"Stranger Danger" only Scratches the Surface
There is no way to guarantee your child won't be confronted by a predator but you can teach your children to be aware of the reality. Micki Lane from the Child Advocacy Center says that having open conversations with your children is the best way to keep them safe.
"Stranger abductions do happen and children can be harmed, but we need to be keeping our eyes open and go with our feelings," said Lane.
Police have said there is no known connectionbetween Owens and the suspect, Craig Wood. But in the case of sexual abuse, according to the Child Advocacy Center, a child is said to know the predator in many as 90 percent of such incidents.
"We served 1,554 children here at the advocacy center and less than 1% perpetrators, or alleged perpetrators, were deemed to be strangers," Lane said.
That's why they say teaching your children the idea of "stranger danger" is not as effective.
"It's more important to reinforce and teach them that they want to get out of any potentially dangerous situation, regardless of how they known that person, if possible," said Lane.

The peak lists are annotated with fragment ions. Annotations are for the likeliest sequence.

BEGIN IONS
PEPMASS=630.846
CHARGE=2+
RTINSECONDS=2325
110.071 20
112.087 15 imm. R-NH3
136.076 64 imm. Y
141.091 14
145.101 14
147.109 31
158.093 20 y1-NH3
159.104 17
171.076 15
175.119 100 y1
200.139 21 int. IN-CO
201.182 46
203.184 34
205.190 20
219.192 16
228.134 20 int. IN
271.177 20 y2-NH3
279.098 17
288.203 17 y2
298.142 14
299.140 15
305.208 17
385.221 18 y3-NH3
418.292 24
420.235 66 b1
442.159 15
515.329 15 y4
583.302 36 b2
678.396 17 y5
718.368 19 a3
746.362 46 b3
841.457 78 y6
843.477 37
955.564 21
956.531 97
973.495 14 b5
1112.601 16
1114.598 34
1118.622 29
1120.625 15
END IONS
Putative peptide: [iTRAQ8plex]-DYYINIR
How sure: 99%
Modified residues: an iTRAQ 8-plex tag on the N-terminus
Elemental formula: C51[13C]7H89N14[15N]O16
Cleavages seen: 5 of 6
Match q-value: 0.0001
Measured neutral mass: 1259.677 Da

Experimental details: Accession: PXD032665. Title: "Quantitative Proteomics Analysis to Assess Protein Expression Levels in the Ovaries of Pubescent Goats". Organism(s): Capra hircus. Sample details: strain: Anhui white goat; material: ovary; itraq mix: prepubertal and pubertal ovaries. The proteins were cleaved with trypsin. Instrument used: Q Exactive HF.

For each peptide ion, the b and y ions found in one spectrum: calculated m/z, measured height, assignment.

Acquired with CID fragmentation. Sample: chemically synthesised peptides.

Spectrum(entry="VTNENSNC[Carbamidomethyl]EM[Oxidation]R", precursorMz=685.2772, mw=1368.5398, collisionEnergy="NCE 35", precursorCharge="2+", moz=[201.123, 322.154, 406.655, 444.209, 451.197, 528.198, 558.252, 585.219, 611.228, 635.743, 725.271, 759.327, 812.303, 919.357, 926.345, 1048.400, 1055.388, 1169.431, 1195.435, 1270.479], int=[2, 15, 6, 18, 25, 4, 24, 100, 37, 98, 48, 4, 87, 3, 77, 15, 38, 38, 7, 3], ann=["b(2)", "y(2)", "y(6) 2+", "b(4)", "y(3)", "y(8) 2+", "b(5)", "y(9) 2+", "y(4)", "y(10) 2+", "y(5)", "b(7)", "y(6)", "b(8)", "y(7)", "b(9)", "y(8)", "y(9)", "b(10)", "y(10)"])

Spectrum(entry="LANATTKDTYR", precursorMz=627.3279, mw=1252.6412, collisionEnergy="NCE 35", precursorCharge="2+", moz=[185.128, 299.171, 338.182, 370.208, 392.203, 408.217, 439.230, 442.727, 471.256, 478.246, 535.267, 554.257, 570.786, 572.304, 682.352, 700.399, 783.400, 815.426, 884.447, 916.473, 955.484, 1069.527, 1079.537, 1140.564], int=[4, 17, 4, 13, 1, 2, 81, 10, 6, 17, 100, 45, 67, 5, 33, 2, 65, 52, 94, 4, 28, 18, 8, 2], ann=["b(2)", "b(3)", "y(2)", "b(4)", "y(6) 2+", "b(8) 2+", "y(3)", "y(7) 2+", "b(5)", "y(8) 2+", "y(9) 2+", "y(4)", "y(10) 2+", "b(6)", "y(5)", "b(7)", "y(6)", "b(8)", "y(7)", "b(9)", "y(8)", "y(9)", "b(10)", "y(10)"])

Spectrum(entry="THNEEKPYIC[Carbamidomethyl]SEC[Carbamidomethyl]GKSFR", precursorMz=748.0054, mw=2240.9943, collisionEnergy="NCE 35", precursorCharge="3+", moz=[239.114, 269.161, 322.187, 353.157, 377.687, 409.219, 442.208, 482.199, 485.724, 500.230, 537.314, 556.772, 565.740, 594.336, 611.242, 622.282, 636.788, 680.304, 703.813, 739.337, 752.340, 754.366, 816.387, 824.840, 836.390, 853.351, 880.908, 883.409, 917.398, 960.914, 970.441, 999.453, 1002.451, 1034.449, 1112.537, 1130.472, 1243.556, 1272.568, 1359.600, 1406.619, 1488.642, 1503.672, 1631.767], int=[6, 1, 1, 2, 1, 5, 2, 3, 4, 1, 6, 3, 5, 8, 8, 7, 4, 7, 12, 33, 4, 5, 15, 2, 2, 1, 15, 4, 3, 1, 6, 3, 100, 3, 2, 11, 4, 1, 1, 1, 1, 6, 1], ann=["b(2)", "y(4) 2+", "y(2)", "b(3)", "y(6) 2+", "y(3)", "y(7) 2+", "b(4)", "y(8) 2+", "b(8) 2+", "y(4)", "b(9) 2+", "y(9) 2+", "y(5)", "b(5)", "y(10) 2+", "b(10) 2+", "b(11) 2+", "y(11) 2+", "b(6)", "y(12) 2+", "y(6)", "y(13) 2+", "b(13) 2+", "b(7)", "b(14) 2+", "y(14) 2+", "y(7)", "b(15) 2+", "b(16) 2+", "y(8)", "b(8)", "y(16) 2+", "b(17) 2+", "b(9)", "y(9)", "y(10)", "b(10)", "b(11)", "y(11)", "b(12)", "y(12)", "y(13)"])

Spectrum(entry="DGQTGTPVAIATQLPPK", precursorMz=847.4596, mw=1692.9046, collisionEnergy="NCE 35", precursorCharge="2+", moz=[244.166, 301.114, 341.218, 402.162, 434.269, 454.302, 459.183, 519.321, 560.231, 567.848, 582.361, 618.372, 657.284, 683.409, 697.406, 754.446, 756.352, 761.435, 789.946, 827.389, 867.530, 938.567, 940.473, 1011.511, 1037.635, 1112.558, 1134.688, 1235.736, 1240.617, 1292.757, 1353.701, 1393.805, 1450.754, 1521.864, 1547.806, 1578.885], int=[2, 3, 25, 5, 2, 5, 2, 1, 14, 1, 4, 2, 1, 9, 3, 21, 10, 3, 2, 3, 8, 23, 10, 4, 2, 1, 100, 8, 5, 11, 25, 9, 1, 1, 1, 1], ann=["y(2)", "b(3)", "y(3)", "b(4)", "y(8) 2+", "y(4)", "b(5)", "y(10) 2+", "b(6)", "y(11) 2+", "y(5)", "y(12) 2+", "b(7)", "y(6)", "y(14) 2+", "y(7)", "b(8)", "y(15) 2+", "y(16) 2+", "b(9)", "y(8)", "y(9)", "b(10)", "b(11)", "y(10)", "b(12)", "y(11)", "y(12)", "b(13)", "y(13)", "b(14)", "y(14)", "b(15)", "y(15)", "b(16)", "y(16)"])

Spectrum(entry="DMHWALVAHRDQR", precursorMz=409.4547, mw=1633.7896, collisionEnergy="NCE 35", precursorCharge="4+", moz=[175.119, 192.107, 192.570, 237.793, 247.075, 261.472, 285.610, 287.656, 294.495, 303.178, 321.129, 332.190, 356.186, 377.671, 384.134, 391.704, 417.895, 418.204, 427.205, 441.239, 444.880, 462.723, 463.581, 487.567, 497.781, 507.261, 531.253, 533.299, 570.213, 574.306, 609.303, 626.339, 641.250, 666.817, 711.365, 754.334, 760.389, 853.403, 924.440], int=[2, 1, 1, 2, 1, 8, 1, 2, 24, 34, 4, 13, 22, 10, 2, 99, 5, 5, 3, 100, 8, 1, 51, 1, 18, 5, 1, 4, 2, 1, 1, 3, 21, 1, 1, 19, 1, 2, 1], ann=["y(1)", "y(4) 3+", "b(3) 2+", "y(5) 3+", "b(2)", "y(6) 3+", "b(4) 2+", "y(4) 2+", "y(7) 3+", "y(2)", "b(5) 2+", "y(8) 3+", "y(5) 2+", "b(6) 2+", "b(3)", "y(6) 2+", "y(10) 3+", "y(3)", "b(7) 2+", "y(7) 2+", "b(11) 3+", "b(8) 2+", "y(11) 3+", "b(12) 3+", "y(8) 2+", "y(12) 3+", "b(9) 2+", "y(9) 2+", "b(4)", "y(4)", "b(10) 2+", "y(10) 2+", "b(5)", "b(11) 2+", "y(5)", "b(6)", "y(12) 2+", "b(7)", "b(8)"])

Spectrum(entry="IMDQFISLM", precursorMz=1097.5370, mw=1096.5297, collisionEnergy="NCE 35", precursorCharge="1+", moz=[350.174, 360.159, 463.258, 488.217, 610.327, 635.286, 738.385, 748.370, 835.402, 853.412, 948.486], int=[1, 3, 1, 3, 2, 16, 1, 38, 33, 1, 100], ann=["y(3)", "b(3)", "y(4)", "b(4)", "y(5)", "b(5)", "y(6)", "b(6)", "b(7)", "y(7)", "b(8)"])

She said to make sure your child knows safety is always more important than being polite. Other tips she gave include teaching children to always walk in a group, to always inform their caregiver of their whereabouts, and the appropriate steps to take if someone unknown does approach them.
"Adults should be asking for directions from other adults, not from children. I think that's always a good conversation to have with children,” Lane said.
As grim as this week's events have been, the Child Advocacy Center says that this gives parents a chance not only to teach their children but also reeducate themselves.
More information on safety tips can be found at childadvocacycenter.org.
For KSMU News, I'm Shannon Bowers.